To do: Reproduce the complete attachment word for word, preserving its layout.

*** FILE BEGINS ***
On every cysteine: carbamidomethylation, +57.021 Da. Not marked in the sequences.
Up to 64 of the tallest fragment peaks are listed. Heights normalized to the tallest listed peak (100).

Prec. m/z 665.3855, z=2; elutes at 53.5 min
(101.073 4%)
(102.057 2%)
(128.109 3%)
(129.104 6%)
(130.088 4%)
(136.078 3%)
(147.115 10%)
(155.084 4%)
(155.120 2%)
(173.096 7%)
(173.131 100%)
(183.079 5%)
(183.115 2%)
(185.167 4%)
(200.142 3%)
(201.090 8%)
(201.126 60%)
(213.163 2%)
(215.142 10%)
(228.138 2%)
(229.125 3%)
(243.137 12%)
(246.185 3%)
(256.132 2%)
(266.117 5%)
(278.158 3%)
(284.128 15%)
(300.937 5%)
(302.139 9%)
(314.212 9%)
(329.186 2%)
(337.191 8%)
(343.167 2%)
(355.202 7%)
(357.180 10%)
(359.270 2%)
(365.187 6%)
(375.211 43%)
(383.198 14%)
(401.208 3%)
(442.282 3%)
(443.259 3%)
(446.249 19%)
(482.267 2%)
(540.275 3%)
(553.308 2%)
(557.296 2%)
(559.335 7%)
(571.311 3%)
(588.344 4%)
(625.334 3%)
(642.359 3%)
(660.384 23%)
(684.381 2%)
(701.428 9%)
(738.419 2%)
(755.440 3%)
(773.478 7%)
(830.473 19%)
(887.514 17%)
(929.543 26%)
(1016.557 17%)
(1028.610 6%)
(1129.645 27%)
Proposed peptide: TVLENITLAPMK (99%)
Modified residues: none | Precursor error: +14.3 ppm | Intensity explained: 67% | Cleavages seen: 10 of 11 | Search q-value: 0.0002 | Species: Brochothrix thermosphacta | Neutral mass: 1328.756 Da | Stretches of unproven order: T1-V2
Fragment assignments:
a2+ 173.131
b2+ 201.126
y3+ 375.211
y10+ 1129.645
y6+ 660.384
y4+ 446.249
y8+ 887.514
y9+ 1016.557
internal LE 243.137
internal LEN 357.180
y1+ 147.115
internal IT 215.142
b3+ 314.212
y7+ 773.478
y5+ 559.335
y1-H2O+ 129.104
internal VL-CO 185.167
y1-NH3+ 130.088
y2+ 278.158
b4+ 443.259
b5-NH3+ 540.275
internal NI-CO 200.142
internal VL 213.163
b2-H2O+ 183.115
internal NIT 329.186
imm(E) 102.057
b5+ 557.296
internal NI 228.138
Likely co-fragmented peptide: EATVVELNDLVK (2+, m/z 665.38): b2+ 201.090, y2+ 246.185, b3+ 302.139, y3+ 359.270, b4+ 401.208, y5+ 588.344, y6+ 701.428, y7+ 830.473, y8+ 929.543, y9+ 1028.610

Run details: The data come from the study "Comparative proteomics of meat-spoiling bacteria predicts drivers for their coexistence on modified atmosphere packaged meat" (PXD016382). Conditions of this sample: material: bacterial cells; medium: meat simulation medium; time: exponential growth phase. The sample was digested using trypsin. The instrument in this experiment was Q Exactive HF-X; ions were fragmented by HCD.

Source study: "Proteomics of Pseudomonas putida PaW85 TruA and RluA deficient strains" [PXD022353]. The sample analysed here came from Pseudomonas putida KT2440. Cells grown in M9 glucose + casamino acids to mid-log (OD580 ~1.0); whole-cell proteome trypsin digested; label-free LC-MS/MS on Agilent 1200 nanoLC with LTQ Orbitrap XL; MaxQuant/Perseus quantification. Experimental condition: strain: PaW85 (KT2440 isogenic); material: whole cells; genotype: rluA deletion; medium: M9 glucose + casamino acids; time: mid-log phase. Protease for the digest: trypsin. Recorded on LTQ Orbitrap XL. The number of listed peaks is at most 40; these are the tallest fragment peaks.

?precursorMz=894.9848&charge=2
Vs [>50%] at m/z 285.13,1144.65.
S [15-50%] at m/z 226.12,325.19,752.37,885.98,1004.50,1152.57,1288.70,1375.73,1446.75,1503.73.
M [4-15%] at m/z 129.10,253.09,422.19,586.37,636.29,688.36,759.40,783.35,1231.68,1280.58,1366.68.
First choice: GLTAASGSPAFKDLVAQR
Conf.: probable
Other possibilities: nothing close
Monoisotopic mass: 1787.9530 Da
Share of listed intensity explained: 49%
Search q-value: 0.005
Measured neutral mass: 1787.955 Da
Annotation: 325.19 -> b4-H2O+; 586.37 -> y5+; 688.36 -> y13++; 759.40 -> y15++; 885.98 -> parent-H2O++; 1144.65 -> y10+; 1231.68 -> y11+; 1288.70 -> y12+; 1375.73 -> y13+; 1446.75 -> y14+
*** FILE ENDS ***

On every cysteine: carbamidomethylation, +57.021 Da. Not marked in the sequences.
Up to 64 of the tallest fragment peaks are listed. Heights normalized to the tallest listed peak (100).

Prec. m/z 665.3855, z=2; elutes at 53.5 min
(101.073 4%)
(102.057 2%)
(128.109 3%)
(129.104 6%)
(130.088 4%)
(136.078 3%)
(147.115 10%)
(155.084 4%)
(155.120 2%)
(173.096 7%)
(173.131 100%)
(183.079 5%)
(183.115 2%)
(185.167 4%)
(200.142 3%)
(201.090 8%)
(201.126 60%)
(213.163 2%)
(215.142 10%)
(228.138 2%)
(229.125 3%)
(243.137 12%)
(246.185 3%)
(256.132 2%)
(266.117 5%)
(278.158 3%)
(284.128 15%)
(300.937 5%)
(302.139 9%)
(314.212 9%)
(329.186 2%)
(337.191 8%)
(343.167 2%)
(355.202 7%)
(357.180 10%)
(359.270 2%)
(365.187 6%)
(375.211 43%)
(383.198 14%)
(401.208 3%)
(442.282 3%)
(443.259 3%)
(446.249 19%)
(482.267 2%)
(540.275 3%)
(553.308 2%)
(557.296 2%)
(559.335 7%)
(571.311 3%)
(588.344 4%)
(625.334 3%)
(642.359 3%)
(660.384 23%)
(684.381 2%)
(701.428 9%)
(738.419 2%)
(755.440 3%)
(773.478 7%)
(830.473 19%)
(887.514 17%)
(929.543 26%)
(1016.557 17%)
(1028.610 6%)
(1129.645 27%)
Proposed peptide: TVLENITLAPMK (99%)
Modified residues: none | Precursor error: +14.3 ppm | Intensity explained: 67% | Cleavages seen: 10 of 11 | Search q-value: 0.0002 | Species: Brochothrix thermosphacta | Neutral mass: 1328.756 Da | Stretches of unproven order: T1-V2
Fragment assignments:
a2+ 173.131
b2+ 201.126
y3+ 375.211
y10+ 1129.645
y6+ 660.384
y4+ 446.249
y8+ 887.514
y9+ 1016.557
internal LE 243.137
internal LEN 357.180
y1+ 147.115
internal IT 215.142
b3+ 314.212
y7+ 773.478
y5+ 559.335
y1-H2O+ 129.104
internal VL-CO 185.167
y1-NH3+ 130.088
y2+ 278.158
b4+ 443.259
b5-NH3+ 540.275
internal NI-CO 200.142
internal VL 213.163
b2-H2O+ 183.115
internal NIT 329.186
imm(E) 102.057
b5+ 557.296
internal NI 228.138
Likely co-fragmented peptide: EATVVELNDLVK (2+, m/z 665.38): b2+ 201.090, y2+ 246.185, b3+ 302.139, y3+ 359.270, b4+ 401.208, y5+ 588.344, y6+ 701.428, y7+ 830.473, y8+ 929.543, y9+ 1028.610

Run details: The data come from the study "Comparative proteomics of meat-spoiling bacteria predicts drivers for their coexistence on modified atmosphere packaged meat" (PXD016382). Conditions of this sample: material: bacterial cells; medium: meat simulation medium; time: exponential growth phase. The sample was digested using trypsin. The instrument in this experiment was Q Exactive HF-X; ions were fragmented by HCD.

Source study: "Proteomics of Pseudomonas putida PaW85 TruA and RluA deficient strains" [PXD022353]. The sample analysed here came from Pseudomonas putida KT2440. Cells grown in M9 glucose + casamino acids to mid-log (OD580 ~1.0); whole-cell proteome trypsin digested; label-free LC-MS/MS on Agilent 1200 nanoLC with LTQ Orbitrap XL; MaxQuant/Perseus quantification. Experimental condition: strain: PaW85 (KT2440 isogenic); material: whole cells; genotype: rluA deletion; medium: M9 glucose + casamino acids; time: mid-log phase. Protease for the digest: trypsin. Recorded on LTQ Orbitrap XL. The number of listed peaks is at most 40; these are the tallest fragment peaks.

?precursorMz=894.9848&charge=2
Vs [>50%] at m/z 285.13,1144.65.
S [15-50%] at m/z 226.12,325.19,752.37,885.98,1004.50,1152.57,1288.70,1375.73,1446.75,1503.73.
M [4-15%] at m/z 129.10,253.09,422.19,586.37,636.29,688.36,759.40,783.35,1231.68,1280.58,1366.68.
First choice: GLTAASGSPAFKDLVAQR
Conf.: probable
Other possibilities: nothing close
Monoisotopic mass: 1787.9530 Da
Share of listed intensity explained: 49%
Search q-value: 0.005
Measured neutral mass: 1787.955 Da
Annotation: 325.19 -> b4-H2O+; 586.37 -> y5+; 688.36 -> y13++; 759.40 -> y15++; 885.98 -> parent-H2O++; 1144.65 -> y10+; 1231.68 -> y11+; 1288.70 -> y12+; 1375.73 -> y13+; 1446.75 -> y14+